How can a RPi communicate with a hub?

Here is my requirement:
I want to use my Pi to monitor my network and when my network goes down, I want the Pi to restart my router. Now, when the router is down, my network is down as well, so my Pi can’t talk to the hub via IP, so I need another means of communicating with the hub. As the Pi has Bluetooth, it seems logical that I can issue a restart command to the hub via Bluetooth, which in turn, will turn of/on the switch where my router is connected. Is this correct? Do hubs accept remote commands via Bluetooth?

My first question, in response to your question, is are you using the terms “hub” and “router” to refer to the same thing? I ask because the term “hub” in home-automation world can also mean something used to communicate with other home automation devices.

Assuming that you are using the terms interchangeably, you can certainly use a Raspberry Pi to do what you’re talking about, and I wouldn’t bother installing openHAB just for that task. There appear to be Bluetooth-controlled electrical outlets available (I’ve never used one):

So you could write a script on your Raspberry Pi to monitor the network connectivity of your router/hub, then power cycle the outlet if the router/hub stops working.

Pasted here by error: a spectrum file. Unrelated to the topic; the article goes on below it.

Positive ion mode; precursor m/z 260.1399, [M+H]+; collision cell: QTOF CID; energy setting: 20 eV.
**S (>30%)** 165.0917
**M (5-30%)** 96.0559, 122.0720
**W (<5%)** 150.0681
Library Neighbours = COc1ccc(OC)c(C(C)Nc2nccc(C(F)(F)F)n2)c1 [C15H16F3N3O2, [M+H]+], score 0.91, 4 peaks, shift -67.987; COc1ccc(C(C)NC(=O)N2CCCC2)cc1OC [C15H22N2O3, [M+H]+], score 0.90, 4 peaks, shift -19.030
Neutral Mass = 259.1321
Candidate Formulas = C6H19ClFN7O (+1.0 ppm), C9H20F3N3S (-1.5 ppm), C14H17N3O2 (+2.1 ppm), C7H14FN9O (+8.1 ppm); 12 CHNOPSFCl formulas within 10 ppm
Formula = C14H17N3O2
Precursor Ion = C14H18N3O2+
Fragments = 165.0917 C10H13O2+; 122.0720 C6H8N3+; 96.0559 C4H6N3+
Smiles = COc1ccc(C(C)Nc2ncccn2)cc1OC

Great, thanks for the clarity. And sorry about the ambiguity in my usage of the terms. I meant hub as in HA hub.

“My Break-Dancing days are over, but there’s always the Funky Chicken” – The Full Monty

I’m not aware of any binding that will work with Bluetooth switches. I could be wrong though. I’m also not aware of any router that supports Bluetooth. The one @j_wittenzellner points out could be used as well through the Python support and the Exec binding.

There are wifi switches but that isn’t going to help.

I personally use a zwave appliance outlet for things like this.

However, if your router supports it or you can install something like Tomato or dd-wrt you can set up a watchdog on the router itself that will cause it to reboot when it loses the network connectivity.

Agreed, my recommendation was if the original poster was considering openHAB only to implement this functionality (which would be overkill). If you are already running openHAB or are going to use it for other things, my preferred route would be the Network Health binding coupled with a ZWave outlet.

What about one of these?

433Mhz isn’t the greatest protocol as there’s no acknowledgement, but it will do the job

Thanks for the reply, but I’m going to go with the plug suggested earlier. I already have small program done in C that checks for connectivity. I can use the Python API that comes with the plug to complete the program and get my router restarted.

Are you abusing this with the onboard BT of the Pi? I just got the switch and have been having fits getting it to work with my Pi 3. I think I’m going to disable the onboard and try a BT dongle.